Intrum Debt Collection – Should You Pay? UK Guide
You Might Not Have to Pay Intrum Debt Collectors!
Do you feel harassed by Intrum Debt Collection about a loan you have outstanding? Do you have debts that you would be unable to repay? Are they asking you to pay back debts you don’t believe are even yours? Are they threatening you with court action? If any of these sound familiar or you are having any other related issues with this debt collector, this article should give you all the help and advice you need.
It’s not your fault. Complaints to the Financial Ombudsman have risen this year from 830 to 2,006, so it’s safe to say that you’re not alone.
Deal with your debt today and feel amazing tomorrow.
Who are Intrum Debt Collectors?
Intrum is a debt collection agency and they offer their services worldwide. They purchase debt from other businesses with the aim of collecting on the debt. They buy debt from companies like eBay, O2 and Paypal. Intrum is registered and regulated in the UK.
Don’t worry, here’s what to do!
You could get rid of Justitia Debt Collectors by writing off some of your debt.
There’s several debt solutions in the UK, choosing the right one can take years off your debt, but the wrong one can be expensive and drawn-out.
Fill out the 5 step form to get started.
Why are Intrum Justitia Debt Collectors trying to reach out to you?
Intrum is trying to reach out to you as they believe you owe them a debt. As mentioned above, they buy debts from many other companies, so even if you’ve never heard of Intrum debt, they may have purchased your debts and you could owe them.
Debt problems are so common these days, and debt collection has become big business, and quite profitable for some organisations, especially as making a debt purchase is becoming more and more common.
The Intrum business model is based on buying debt from customers at a much lower than the face value, sometimes even for only 20% of the real value, and they then make a profit by taking in all or some of the debt.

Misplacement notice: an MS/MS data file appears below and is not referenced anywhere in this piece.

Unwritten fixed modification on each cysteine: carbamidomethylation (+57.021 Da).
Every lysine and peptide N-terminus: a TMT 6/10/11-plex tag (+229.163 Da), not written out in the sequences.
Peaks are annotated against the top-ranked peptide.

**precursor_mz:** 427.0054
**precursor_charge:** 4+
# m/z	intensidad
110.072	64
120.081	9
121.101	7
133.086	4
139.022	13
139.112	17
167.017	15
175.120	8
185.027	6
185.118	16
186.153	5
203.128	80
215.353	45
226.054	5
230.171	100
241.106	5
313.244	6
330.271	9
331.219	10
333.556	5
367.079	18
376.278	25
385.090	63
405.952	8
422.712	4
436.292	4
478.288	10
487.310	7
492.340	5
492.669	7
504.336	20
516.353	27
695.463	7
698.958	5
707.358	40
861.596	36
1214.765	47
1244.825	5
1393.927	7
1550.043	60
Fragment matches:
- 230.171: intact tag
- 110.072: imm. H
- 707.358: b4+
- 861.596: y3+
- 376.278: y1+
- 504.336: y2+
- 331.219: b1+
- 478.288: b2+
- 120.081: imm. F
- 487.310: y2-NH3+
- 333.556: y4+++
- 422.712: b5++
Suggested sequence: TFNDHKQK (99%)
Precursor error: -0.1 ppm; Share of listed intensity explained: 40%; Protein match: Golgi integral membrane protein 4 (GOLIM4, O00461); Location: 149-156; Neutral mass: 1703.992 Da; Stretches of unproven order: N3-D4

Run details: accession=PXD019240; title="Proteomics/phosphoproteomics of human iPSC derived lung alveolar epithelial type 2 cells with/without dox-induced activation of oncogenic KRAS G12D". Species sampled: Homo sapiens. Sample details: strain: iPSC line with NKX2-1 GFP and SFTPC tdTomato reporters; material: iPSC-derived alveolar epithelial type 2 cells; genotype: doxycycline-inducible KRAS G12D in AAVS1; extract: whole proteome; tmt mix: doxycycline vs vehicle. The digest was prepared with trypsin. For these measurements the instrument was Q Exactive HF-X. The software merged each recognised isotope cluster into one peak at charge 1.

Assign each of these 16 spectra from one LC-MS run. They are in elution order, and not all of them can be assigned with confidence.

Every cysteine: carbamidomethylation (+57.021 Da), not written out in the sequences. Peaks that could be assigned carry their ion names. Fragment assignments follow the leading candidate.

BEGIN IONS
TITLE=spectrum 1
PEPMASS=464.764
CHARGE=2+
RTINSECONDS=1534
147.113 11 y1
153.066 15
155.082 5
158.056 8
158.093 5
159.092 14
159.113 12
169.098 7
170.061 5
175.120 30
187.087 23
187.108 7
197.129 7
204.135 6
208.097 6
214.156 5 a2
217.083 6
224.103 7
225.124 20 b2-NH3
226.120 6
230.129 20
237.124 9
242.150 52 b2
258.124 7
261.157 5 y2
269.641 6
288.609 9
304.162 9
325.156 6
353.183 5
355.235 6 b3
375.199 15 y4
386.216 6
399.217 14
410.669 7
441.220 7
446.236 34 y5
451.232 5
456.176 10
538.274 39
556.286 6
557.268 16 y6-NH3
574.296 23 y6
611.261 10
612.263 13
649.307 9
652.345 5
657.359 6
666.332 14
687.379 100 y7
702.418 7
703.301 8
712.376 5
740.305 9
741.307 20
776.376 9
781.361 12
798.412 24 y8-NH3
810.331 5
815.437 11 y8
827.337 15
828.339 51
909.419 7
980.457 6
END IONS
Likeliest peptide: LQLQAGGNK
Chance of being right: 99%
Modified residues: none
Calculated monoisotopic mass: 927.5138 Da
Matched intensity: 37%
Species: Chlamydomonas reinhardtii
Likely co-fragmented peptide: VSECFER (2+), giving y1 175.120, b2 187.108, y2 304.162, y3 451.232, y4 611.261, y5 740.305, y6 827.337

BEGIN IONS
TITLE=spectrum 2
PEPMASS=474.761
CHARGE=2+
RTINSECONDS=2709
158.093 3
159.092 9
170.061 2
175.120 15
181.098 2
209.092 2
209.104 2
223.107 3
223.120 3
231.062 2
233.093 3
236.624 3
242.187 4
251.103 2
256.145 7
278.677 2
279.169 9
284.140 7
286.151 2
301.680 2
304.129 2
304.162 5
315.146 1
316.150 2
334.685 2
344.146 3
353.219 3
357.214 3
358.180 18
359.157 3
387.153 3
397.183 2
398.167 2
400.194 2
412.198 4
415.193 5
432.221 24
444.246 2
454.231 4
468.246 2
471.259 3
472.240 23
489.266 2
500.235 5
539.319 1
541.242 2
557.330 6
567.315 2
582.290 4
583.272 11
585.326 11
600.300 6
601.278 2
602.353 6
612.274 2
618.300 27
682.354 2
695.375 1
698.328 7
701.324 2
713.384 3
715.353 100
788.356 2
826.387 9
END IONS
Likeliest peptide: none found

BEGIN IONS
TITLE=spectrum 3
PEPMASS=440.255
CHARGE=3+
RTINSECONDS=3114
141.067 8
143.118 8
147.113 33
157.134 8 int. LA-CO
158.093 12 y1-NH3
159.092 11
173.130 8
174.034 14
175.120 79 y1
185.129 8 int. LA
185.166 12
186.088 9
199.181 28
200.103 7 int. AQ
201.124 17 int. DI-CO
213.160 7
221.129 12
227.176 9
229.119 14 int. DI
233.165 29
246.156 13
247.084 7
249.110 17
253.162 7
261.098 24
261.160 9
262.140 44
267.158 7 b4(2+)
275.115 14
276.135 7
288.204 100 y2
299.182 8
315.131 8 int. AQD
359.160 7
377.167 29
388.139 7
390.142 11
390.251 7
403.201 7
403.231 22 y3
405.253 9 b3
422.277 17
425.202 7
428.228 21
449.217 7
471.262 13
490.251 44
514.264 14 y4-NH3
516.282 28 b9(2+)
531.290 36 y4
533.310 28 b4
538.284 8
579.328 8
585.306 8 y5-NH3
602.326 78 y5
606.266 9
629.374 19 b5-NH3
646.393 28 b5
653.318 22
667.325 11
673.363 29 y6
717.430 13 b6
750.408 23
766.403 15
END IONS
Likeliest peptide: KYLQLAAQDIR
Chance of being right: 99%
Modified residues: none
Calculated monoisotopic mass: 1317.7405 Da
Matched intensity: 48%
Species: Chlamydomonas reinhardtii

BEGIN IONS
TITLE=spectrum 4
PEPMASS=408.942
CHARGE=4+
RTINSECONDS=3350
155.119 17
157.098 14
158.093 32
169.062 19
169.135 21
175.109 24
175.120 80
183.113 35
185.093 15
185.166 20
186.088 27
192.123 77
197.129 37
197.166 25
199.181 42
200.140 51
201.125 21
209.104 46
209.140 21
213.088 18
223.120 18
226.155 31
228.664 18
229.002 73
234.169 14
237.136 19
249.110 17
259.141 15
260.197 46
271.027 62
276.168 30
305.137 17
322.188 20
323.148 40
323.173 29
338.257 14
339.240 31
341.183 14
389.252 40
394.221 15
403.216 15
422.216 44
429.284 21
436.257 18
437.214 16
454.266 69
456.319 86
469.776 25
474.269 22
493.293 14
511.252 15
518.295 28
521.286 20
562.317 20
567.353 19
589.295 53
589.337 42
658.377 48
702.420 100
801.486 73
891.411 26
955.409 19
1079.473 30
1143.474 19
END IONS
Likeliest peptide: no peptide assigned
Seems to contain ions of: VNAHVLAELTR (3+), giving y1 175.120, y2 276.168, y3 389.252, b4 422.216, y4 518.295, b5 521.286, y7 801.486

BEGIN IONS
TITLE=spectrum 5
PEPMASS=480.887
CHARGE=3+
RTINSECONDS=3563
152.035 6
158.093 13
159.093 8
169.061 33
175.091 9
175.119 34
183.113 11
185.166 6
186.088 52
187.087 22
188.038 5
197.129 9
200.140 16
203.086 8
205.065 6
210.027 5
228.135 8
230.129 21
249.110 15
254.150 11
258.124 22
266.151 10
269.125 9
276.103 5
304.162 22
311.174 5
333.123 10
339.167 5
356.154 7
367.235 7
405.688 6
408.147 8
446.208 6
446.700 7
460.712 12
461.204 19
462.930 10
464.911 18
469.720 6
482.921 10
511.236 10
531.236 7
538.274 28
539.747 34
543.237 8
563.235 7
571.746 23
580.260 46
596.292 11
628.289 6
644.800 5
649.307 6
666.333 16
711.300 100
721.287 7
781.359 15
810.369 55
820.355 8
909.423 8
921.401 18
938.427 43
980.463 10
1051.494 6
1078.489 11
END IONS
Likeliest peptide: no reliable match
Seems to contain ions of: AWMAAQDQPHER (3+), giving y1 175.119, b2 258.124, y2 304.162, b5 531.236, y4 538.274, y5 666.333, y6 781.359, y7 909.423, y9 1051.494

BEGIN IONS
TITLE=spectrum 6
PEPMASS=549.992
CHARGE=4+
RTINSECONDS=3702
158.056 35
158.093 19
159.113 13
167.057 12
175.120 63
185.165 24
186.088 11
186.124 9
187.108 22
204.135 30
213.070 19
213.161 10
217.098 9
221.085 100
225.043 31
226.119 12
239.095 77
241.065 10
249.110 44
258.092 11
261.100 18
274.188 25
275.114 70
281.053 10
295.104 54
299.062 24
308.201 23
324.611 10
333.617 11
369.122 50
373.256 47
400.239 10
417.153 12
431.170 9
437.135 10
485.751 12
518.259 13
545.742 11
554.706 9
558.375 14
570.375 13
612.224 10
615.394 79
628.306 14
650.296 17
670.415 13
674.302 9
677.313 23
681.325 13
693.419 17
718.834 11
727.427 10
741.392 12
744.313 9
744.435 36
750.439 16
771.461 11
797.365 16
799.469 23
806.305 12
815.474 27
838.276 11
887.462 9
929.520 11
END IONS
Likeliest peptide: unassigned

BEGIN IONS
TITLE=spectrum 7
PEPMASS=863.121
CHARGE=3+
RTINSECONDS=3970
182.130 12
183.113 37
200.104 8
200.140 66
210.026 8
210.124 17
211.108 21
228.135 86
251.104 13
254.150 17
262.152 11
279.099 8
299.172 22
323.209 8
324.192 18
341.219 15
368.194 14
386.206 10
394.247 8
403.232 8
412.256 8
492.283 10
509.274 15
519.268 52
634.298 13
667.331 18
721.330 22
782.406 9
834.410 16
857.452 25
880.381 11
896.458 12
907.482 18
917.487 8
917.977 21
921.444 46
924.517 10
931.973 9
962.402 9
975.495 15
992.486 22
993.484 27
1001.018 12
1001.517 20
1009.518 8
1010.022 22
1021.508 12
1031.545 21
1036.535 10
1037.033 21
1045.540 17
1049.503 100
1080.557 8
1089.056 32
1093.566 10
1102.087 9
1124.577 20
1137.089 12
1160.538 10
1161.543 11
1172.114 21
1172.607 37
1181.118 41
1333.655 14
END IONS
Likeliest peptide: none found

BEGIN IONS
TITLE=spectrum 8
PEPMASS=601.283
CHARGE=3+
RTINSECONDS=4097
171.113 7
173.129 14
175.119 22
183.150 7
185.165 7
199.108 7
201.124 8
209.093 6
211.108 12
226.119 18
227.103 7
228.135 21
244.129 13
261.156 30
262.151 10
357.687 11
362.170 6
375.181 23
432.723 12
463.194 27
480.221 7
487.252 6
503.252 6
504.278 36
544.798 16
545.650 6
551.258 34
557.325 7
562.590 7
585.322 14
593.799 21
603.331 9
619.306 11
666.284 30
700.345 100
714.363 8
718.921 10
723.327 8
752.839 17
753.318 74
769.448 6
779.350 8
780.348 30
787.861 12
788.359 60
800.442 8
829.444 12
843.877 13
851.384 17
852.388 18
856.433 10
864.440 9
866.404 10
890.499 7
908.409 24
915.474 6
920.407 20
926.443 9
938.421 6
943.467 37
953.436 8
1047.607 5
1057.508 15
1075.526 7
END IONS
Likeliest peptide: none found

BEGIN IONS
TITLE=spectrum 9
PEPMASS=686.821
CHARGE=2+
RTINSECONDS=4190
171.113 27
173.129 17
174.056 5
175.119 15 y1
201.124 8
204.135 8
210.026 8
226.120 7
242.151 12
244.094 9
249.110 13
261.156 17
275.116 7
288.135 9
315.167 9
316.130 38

The debt collection industry contains many businesses with low morals. We don’t know how Intrum group will conduct themselves with you, but we do know that many debt collectors don’t care much about you and your own personal circumstances, even if you are in dire straits. To put it simply, they may not be the nicest of people and unfortunately, The Office for Fair Trading (OFT, 2010) said that poor practices in the lending industry are extremely common.
Is this debt money that you owe?
Do you really owe this debt, or does it belong to someone else? This is the initial point you want to establish. You should try to find out where the debt originated and the total amount you owe. It is highly likely that the original debt, if it does exist, has become inflated by a number of charges and interest, and it could even be substantially more than you thought you owed.
You can write to Intrum Group and ask them to send a copy of your original credit agreement. If they are not able to provide this or they refuse to do so, you have the right to refuse to pay them. Intrum must provide you with evidence, especially if you don’t recognise the debt.
Don’t want to pay?
If you owe the money, then the best course of action is to repay Intrum, especially if you are in a financial position to do so. If you are unable to afford to repay the debt, or if doing so would stop you from being able to take care of your more important expenses, such as your mortgage or rent, then you should endeavour to come to an arrangement with Intrum Debt Collectors to repay it, you may even want to offer to pay them a partial repayment to clear off the debt.